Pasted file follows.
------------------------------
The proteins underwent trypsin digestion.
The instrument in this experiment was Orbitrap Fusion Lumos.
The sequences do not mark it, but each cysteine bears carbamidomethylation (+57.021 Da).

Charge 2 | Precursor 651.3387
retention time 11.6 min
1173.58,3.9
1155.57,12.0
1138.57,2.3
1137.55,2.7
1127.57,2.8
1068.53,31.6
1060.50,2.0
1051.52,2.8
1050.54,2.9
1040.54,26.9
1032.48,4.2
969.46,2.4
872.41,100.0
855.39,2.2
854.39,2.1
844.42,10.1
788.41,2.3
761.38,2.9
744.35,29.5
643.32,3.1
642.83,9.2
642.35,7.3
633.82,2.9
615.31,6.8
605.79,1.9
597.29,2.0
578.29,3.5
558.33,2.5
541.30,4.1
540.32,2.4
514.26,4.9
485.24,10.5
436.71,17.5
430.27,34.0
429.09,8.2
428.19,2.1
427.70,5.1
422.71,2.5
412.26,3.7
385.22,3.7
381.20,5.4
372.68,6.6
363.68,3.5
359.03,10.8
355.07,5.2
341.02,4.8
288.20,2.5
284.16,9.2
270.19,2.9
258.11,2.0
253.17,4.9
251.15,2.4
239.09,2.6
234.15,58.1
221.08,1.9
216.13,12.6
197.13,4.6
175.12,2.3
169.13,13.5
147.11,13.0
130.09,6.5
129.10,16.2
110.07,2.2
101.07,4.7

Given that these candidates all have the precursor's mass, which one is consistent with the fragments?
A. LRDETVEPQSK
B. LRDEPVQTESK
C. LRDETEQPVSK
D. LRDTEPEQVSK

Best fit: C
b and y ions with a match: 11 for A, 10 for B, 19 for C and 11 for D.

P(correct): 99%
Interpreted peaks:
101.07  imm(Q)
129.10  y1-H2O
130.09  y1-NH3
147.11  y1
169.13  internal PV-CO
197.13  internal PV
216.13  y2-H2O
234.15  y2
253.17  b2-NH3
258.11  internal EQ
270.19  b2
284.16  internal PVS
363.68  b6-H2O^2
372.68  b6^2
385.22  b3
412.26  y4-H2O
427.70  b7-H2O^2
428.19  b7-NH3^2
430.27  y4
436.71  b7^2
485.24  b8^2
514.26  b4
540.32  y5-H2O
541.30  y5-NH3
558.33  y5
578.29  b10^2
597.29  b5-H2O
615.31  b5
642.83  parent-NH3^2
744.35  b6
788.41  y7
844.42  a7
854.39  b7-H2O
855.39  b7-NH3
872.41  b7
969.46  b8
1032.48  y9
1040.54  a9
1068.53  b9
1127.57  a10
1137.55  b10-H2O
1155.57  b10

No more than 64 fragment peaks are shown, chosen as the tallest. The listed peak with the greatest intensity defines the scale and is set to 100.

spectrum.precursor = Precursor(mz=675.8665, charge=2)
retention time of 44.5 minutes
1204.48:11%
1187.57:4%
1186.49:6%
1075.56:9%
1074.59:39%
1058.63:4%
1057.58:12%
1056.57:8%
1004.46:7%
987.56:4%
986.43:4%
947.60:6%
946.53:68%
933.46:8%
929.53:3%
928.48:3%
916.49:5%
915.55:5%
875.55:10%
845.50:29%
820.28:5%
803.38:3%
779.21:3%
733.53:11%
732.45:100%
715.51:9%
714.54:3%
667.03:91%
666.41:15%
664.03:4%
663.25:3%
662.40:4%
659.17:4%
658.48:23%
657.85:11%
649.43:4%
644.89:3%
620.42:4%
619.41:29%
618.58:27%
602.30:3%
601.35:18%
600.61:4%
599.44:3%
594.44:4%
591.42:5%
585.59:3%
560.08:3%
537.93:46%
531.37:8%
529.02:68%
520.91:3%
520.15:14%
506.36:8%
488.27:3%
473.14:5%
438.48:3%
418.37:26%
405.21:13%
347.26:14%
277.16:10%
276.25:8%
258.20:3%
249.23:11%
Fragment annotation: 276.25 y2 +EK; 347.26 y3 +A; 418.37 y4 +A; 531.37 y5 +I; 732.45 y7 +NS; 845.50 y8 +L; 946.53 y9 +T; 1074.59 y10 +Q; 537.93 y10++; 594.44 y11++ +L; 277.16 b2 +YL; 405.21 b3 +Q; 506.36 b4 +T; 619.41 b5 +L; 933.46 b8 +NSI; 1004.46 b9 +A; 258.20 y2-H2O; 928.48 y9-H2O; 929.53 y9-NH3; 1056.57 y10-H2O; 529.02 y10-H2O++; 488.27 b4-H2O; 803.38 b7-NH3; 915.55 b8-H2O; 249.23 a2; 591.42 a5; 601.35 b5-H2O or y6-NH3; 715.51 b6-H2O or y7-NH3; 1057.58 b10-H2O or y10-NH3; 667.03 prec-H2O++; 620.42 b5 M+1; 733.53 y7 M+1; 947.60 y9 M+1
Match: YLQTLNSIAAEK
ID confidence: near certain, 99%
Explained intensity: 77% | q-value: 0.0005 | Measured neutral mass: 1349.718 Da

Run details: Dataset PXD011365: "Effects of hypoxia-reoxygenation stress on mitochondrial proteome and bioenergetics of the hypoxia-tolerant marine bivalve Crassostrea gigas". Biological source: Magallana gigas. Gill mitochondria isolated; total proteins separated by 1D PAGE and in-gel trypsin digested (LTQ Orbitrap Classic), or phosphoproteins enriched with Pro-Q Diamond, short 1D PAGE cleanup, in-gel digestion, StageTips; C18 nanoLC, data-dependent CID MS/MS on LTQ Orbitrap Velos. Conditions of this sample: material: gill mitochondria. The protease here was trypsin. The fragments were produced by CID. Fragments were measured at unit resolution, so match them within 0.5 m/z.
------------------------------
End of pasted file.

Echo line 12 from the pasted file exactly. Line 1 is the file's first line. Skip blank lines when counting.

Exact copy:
1060.50,2.0